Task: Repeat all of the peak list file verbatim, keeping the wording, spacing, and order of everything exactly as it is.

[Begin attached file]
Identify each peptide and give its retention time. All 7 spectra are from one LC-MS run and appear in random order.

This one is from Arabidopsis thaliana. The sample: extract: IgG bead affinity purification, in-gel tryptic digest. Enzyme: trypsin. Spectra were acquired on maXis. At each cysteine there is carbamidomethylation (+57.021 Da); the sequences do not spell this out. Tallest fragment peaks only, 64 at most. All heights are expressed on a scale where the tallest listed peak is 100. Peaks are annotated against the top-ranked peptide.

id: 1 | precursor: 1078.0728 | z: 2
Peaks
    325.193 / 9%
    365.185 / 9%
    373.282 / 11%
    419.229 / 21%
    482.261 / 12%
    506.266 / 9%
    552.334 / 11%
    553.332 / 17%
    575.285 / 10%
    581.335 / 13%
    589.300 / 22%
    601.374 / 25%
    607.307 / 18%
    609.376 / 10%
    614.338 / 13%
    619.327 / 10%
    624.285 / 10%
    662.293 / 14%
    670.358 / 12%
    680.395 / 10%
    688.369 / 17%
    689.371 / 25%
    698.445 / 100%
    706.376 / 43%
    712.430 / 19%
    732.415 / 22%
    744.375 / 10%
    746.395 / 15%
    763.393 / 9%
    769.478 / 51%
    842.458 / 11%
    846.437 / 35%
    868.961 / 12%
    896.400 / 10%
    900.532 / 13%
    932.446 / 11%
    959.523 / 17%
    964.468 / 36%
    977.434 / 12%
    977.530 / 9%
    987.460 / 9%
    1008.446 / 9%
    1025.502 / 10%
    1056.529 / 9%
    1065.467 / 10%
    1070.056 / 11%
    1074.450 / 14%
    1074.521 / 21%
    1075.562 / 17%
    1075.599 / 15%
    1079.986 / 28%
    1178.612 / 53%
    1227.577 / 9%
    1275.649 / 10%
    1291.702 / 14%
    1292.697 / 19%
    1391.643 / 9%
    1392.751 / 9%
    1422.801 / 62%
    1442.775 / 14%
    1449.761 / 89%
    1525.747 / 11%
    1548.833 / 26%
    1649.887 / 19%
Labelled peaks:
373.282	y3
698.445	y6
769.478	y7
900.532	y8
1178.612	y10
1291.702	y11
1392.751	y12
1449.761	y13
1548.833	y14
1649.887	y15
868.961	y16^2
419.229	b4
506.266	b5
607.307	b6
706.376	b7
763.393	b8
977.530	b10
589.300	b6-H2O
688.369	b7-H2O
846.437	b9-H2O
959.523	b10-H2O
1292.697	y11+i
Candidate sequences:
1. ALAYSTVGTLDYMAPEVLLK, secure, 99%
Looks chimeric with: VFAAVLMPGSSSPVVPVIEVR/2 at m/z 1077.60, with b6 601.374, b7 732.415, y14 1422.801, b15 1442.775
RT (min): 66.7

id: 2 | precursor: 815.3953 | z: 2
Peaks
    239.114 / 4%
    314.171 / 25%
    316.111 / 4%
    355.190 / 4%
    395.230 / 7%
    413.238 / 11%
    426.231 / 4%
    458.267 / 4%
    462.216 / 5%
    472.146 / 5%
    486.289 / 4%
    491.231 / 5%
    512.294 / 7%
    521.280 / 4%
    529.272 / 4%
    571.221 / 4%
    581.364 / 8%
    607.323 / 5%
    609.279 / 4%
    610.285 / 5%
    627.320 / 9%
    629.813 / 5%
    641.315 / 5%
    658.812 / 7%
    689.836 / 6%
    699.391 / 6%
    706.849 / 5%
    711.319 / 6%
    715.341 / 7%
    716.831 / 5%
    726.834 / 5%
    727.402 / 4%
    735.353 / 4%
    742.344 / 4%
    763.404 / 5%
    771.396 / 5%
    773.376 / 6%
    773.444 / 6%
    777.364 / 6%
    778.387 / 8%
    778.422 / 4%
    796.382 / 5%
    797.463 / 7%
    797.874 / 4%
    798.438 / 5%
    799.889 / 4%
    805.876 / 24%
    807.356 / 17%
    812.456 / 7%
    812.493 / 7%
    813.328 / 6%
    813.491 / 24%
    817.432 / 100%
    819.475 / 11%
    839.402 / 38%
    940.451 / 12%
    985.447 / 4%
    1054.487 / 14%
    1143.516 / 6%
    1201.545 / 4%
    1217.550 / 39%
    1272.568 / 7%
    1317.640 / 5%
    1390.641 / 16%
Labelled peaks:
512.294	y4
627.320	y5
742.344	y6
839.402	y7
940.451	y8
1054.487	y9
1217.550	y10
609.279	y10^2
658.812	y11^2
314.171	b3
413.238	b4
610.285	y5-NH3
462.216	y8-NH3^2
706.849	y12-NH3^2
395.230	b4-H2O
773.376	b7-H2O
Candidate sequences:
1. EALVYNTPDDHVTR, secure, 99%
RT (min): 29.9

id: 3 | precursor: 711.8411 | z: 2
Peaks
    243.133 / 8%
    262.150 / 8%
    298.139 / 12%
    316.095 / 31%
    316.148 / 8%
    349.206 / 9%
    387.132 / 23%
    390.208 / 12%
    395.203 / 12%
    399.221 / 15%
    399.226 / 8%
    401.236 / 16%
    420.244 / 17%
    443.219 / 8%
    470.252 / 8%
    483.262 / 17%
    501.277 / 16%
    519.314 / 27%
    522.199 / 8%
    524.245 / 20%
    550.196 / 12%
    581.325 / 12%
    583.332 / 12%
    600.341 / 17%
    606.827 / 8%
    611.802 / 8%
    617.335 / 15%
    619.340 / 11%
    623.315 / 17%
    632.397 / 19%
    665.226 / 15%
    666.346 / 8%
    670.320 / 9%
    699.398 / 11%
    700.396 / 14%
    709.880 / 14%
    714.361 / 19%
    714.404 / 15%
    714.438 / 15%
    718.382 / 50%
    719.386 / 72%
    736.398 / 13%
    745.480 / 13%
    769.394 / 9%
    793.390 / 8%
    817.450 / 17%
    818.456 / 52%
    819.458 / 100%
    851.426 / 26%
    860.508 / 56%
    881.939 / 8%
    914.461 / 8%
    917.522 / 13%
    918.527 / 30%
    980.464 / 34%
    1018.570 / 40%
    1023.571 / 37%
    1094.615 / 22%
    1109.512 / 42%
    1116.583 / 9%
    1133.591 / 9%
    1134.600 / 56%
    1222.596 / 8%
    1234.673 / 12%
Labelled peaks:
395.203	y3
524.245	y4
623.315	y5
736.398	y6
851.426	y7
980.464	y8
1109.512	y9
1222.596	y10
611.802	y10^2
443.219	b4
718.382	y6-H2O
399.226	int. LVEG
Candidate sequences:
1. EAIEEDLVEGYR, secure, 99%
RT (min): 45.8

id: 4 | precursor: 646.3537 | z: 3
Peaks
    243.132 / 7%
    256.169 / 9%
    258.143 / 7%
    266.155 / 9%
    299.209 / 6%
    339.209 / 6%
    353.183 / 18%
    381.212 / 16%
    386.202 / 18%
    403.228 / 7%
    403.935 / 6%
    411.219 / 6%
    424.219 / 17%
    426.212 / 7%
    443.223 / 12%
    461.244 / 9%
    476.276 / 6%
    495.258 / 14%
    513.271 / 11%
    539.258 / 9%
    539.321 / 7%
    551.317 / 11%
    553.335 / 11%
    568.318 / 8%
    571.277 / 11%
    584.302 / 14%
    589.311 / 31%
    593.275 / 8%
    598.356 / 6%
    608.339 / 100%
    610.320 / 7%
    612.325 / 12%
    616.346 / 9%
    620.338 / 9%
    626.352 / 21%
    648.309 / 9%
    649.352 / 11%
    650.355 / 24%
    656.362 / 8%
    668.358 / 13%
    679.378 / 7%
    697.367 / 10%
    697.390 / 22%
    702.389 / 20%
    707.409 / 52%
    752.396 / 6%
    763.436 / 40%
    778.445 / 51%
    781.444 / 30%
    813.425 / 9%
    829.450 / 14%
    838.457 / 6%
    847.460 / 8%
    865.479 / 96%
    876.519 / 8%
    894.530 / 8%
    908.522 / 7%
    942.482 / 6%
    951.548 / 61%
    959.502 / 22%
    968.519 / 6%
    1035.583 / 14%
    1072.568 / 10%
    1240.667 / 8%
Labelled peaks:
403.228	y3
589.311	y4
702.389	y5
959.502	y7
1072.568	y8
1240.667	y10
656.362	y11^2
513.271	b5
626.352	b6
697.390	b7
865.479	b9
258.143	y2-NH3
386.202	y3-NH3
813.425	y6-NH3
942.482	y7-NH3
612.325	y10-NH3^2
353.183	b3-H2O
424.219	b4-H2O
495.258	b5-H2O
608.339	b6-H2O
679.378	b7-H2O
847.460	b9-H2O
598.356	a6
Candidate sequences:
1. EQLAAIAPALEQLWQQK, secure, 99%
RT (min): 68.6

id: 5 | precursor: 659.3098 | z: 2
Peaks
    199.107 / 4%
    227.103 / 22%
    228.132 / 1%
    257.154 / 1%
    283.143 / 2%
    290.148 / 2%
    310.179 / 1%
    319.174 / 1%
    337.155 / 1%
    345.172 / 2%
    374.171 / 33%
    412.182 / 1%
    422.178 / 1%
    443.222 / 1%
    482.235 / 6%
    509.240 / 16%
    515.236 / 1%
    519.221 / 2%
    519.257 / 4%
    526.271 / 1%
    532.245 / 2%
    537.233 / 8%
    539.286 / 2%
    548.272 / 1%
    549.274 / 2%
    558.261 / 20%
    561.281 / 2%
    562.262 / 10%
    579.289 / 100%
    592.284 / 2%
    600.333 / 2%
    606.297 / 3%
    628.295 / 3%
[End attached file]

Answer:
Identify each peptide and give its retention time. All 7 spectra are from one LC-MS run and appear in random order.

This one is from Arabidopsis thaliana. The sample: extract: IgG bead affinity purification, in-gel tryptic digest. Enzyme: trypsin. Spectra were acquired on maXis. At each cysteine there is carbamidomethylation (+57.021 Da); the sequences do not spell this out. Tallest fragment peaks only, 64 at most. All heights are expressed on a scale where the tallest listed peak is 100. Peaks are annotated against the top-ranked peptide.

id: 1 | precursor: 1078.0728 | z: 2
Peaks
    325.193 / 9%
    365.185 / 9%
    373.282 / 11%
    419.229 / 21%
    482.261 / 12%
    506.266 / 9%
    552.334 / 11%
    553.332 / 17%
    575.285 / 10%
    581.335 / 13%
    589.300 / 22%
    601.374 / 25%
    607.307 / 18%
    609.376 / 10%
    614.338 / 13%
    619.327 / 10%
    624.285 / 10%
    662.293 / 14%
    670.358 / 12%
    680.395 / 10%
    688.369 / 17%
    689.371 / 25%
    698.445 / 100%
    706.376 / 43%
    712.430 / 19%
    732.415 / 22%
    744.375 / 10%
    746.395 / 15%
    763.393 / 9%
    769.478 / 51%
    842.458 / 11%
    846.437 / 35%
    868.961 / 12%
    896.400 / 10%
    900.532 / 13%
    932.446 / 11%
    959.523 / 17%
    964.468 / 36%
    977.434 / 12%
    977.530 / 9%
    987.460 / 9%
    1008.446 / 9%
    1025.502 / 10%
    1056.529 / 9%
    1065.467 / 10%
    1070.056 / 11%
    1074.450 / 14%
    1074.521 / 21%
    1075.562 / 17%
    1075.599 / 15%
    1079.986 / 28%
    1178.612 / 53%
    1227.577 / 9%
    1275.649 / 10%
    1291.702 / 14%
    1292.697 / 19%
    1391.643 / 9%
    1392.751 / 9%
    1422.801 / 62%
    1442.775 / 14%
    1449.761 / 89%
    1525.747 / 11%
    1548.833 / 26%
    1649.887 / 19%
Labelled peaks:
373.282	y3
698.445	y6
769.478	y7
900.532	y8
1178.612	y10
1291.702	y11
1392.751	y12
1449.761	y13
1548.833	y14
1649.887	y15
868.961	y16^2
419.229	b4
506.266	b5
607.307	b6
706.376	b7
763.393	b8
977.530	b10
589.300	b6-H2O
688.369	b7-H2O
846.437	b9-H2O
959.523	b10-H2O
1292.697	y11+i
Candidate sequences:
1. ALAYSTVGTLDYMAPEVLLK, secure, 99%
Looks chimeric with: VFAAVLMPGSSSPVVPVIEVR/2 at m/z 1077.60, with b6 601.374, b7 732.415, y14 1422.801, b15 1442.775
RT (min): 66.7

id: 2 | precursor: 815.3953 | z: 2
Peaks
    239.114 / 4%
    314.171 / 25%
    316.111 / 4%
    355.190 / 4%
    395.230 / 7%
    413.238 / 11%
    426.231 / 4%
    458.267 / 4%
    462.216 / 5%
    472.146 / 5%
    486.289 / 4%
    491.231 / 5%
    512.294 / 7%
    521.280 / 4%
    529.272 / 4%
    571.221 / 4%
    581.364 / 8%
    607.323 / 5%
    609.279 / 4%
    610.285 / 5%
    627.320 / 9%
    629.813 / 5%
    641.315 / 5%
    658.812 / 7%
    689.836 / 6%
    699.391 / 6%
    706.849 / 5%
    711.319 / 6%
    715.341 / 7%
    716.831 / 5%
    726.834 / 5%
    727.402 / 4%
    735.353 / 4%
    742.344 / 4%
    763.404 / 5%
    771.396 / 5%
    773.376 / 6%
    773.444 / 6%
    777.364 / 6%
    778.387 / 8%
    778.422 / 4%
    796.382 / 5%
    797.463 / 7%
    797.874 / 4%
    798.438 / 5%
    799.889 / 4%
    805.876 / 24%
    807.356 / 17%
    812.456 / 7%
    812.493 / 7%
    813.328 / 6%
    813.491 / 24%
    817.432 / 100%
    819.475 / 11%
    839.402 / 38%
    940.451 / 12%
    985.447 / 4%
    1054.487 / 14%
    1143.516 / 6%
    1201.545 / 4%
    1217.550 / 39%
    1272.568 / 7%
    1317.640 / 5%
    1390.641 / 16%
Labelled peaks:
512.294	y4
627.320	y5
742.344	y6
839.402	y7
940.451	y8
1054.487	y9
1217.550	y10
609.279	y10^2
658.812	y11^2
314.171	b3
413.238	b4
610.285	y5-NH3
462.216	y8-NH3^2
706.849	y12-NH3^2
395.230	b4-H2O
773.376	b7-H2O
Candidate sequences:
1. EALVYNTPDDHVTR, secure, 99%
RT (min): 29.9

id: 3 | precursor: 711.8411 | z: 2
Peaks
    243.133 / 8%
    262.150 / 8%
    298.139 / 12%
    316.095 / 31%
    316.148 / 8%
    349.206 / 9%
    387.132 / 23%
    390.208 / 12%
    395.203 / 12%
    399.221 / 15%
    399.226 / 8%
    401.236 / 16%
    420.244 / 17%
    443.219 / 8%
    470.252 / 8%
    483.262 / 17%
    501.277 / 16%
    519.314 / 27%
    522.199 / 8%
    524.245 / 20%
    550.196 / 12%
    581.325 / 12%
    583.332 / 12%
    600.341 / 17%
    606.827 / 8%
    611.802 / 8%
    617.335 / 15%
    619.340 / 11%
    623.315 / 17%
    632.397 / 19%
    665.226 / 15%
    666.346 / 8%
    670.320 / 9%
    699.398 / 11%
    700.396 / 14%
    709.880 / 14%
    714.361 / 19%
    714.404 / 15%
    714.438 / 15%
    718.382 / 50%
    719.386 / 72%
    736.398 / 13%
    745.480 / 13%
    769.394 / 9%
    793.390 / 8%
    817.450 / 17%
    818.456 / 52%
    819.458 / 100%
    851.426 / 26%
    860.508 / 56%
    881.939 / 8%
    914.461 / 8%
    917.522 / 13%
    918.527 / 30%
    980.464 / 34%
    1018.570 / 40%
    1023.571 / 37%
    1094.615 / 22%
    1109.512 / 42%
    1116.583 / 9%
    1133.591 / 9%
    1134.600 / 56%
    1222.596 / 8%
    1234.673 / 12%
Labelled peaks:
395.203	y3
524.245	y4
623.315	y5
736.398	y6
851.426	y7
980.464	y8
1109.512	y9
1222.596	y10
611.802	y10^2
443.219	b4
718.382	y6-H2O
399.226	int. LVEG
Candidate sequences:
1. EAIEEDLVEGYR, secure, 99%
RT (min): 45.8

id: 4 | precursor: 646.3537 | z: 3
Peaks
    243.132 / 7%
    256.169 / 9%
    258.143 / 7%
    266.155 / 9%
    299.209 / 6%
    339.209 / 6%
    353.183 / 18%
    381.212 / 16%
    386.202 / 18%
    403.228 / 7%
    403.935 / 6%
    411.219 / 6%
    424.219 / 17%
    426.212 / 7%
    443.223 / 12%
    461.244 / 9%
    476.276 / 6%
    495.258 / 14%
    513.271 / 11%
    539.258 / 9%
    539.321 / 7%
    551.317 / 11%
    553.335 / 11%
    568.318 / 8%
    571.277 / 11%
    584.302 / 14%
    589.311 / 31%
    593.275 / 8%
    598.356 / 6%
    608.339 / 100%
    610.320 / 7%
    612.325 / 12%
    616.346 / 9%
    620.338 / 9%
    626.352 / 21%
    648.309 / 9%
    649.352 / 11%
    650.355 / 24%
    656.362 / 8%
    668.358 / 13%
    679.378 / 7%
    697.367 / 10%
    697.390 / 22%
    702.389 / 20%
    707.409 / 52%
    752.396 / 6%
    763.436 / 40%
    778.445 / 51%
    781.444 / 30%
    813.425 / 9%
    829.450 / 14%
    838.457 / 6%
    847.460 / 8%
    865.479 / 96%
    876.519 / 8%
    894.530 / 8%
    908.522 / 7%
    942.482 / 6%
    951.548 / 61%
    959.502 / 22%
    968.519 / 6%
    1035.583 / 14%
    1072.568 / 10%
    1240.667 / 8%
Labelled peaks:
403.228	y3
589.311	y4
702.389	y5
959.502	y7
1072.568	y8
1240.667	y10
656.362	y11^2
513.271	b5
626.352	b6
697.390	b7
865.479	b9
258.143	y2-NH3
386.202	y3-NH3
813.425	y6-NH3
942.482	y7-NH3
612.325	y10-NH3^2
353.183	b3-H2O
424.219	b4-H2O
495.258	b5-H2O
608.339	b6-H2O
679.378	b7-H2O
847.460	b9-H2O
598.356	a6
Candidate sequences:
1. EQLAAIAPALEQLWQQK, secure, 99%
RT (min): 68.6

id: 5 | precursor: 659.3098 | z: 2
Peaks
    199.107 / 4%
    227.103 / 22%
    228.132 / 1%
    257.154 / 1%
    283.143 / 2%
    290.148 / 2%
    310.179 / 1%
    319.174 / 1%
    337.155 / 1%
    345.172 / 2%
    374.171 / 33%
    412.182 / 1%
    422.178 / 1%
    443.222 / 1%
    482.235 / 6%
    509.240 / 16%
    515.236 / 1%
    519.221 / 2%
    519.257 / 4%
    526.271 / 1%
    532.245 / 2%
    537.233 / 8%
    539.286 / 2%
    548.272 / 1%
    549.274 / 2%
    558.261 / 20%
    561.281 / 2%
    562.262 / 10%
    579.289 / 100%
    592.284 / 2%
    600.333 / 2%
    606.297 / 3%
    628.295 / 3%